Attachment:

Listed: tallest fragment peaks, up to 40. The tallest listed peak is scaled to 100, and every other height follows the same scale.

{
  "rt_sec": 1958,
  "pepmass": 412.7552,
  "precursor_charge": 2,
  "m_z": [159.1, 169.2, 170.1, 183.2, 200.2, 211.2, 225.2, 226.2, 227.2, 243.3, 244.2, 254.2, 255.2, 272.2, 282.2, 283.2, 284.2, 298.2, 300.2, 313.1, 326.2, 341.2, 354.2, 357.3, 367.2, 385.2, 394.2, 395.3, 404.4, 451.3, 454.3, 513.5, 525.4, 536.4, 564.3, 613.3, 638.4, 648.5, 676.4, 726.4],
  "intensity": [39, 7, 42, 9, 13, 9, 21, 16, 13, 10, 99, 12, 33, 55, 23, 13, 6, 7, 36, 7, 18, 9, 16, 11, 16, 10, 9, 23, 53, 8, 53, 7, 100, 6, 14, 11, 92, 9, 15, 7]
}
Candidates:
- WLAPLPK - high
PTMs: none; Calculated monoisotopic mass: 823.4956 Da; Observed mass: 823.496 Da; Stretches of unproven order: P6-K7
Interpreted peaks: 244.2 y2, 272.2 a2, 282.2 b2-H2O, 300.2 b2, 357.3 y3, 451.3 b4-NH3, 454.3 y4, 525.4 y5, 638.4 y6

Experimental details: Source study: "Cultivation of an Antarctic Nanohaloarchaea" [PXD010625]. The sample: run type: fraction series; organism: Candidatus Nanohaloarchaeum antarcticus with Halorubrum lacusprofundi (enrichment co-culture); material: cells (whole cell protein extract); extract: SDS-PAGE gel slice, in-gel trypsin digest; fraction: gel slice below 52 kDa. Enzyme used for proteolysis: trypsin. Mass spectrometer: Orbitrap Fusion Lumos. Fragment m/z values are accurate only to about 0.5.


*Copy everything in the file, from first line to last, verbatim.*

Listed: tallest fragment peaks, up to 40. The tallest listed peak is scaled to 100, and every other height follows the same scale.

{
  "rt_sec": 1958,
  "pepmass": 412.7552,
  "precursor_charge": 2,
  "m_z": [159.1, 169.2, 170.1, 183.2, 200.2, 211.2, 225.2, 226.2, 227.2, 243.3, 244.2, 254.2, 255.2, 272.2, 282.2, 283.2, 284.2, 298.2, 300.2, 313.1, 326.2, 341.2, 354.2, 357.3, 367.2, 385.2, 394.2, 395.3, 404.4, 451.3, 454.3, 513.5, 525.4, 536.4, 564.3, 613.3, 638.4, 648.5, 676.4, 726.4],
  "intensity": [39, 7, 42, 9, 13, 9, 21, 16, 13, 10, 99, 12, 33, 55, 23, 13, 6, 7, 36, 7, 18, 9, 16, 11, 16, 10, 9, 23, 53, 8, 53, 7, 100, 6, 14, 11, 92, 9, 15, 7]
}
Candidates:
- WLAPLPK - high
PTMs: none; Calculated monoisotopic mass: 823.4956 Da; Observed mass: 823.496 Da; Stretches of unproven order: P6-K7
Interpreted peaks: 244.2 y2, 272.2 a2, 282.2 b2-H2O, 300.2 b2, 357.3 y3, 451.3 b4-NH3, 454.3 y4, 525.4 y5, 638.4 y6

Experimental details: Source study: "Cultivation of an Antarctic Nanohaloarchaea" [PXD010625]. The sample: run type: fraction series; organism: Candidatus Nanohaloarchaeum antarcticus with Halorubrum lacusprofundi (enrichment co-culture); material: cells (whole cell protein extract); extract: SDS-PAGE gel slice, in-gel trypsin digest; fraction: gel slice below 52 kDa. Enzyme used for proteolysis: trypsin. Mass spectrometer: Orbitrap Fusion Lumos. Fragment m/z values are accurate only to about 0.5.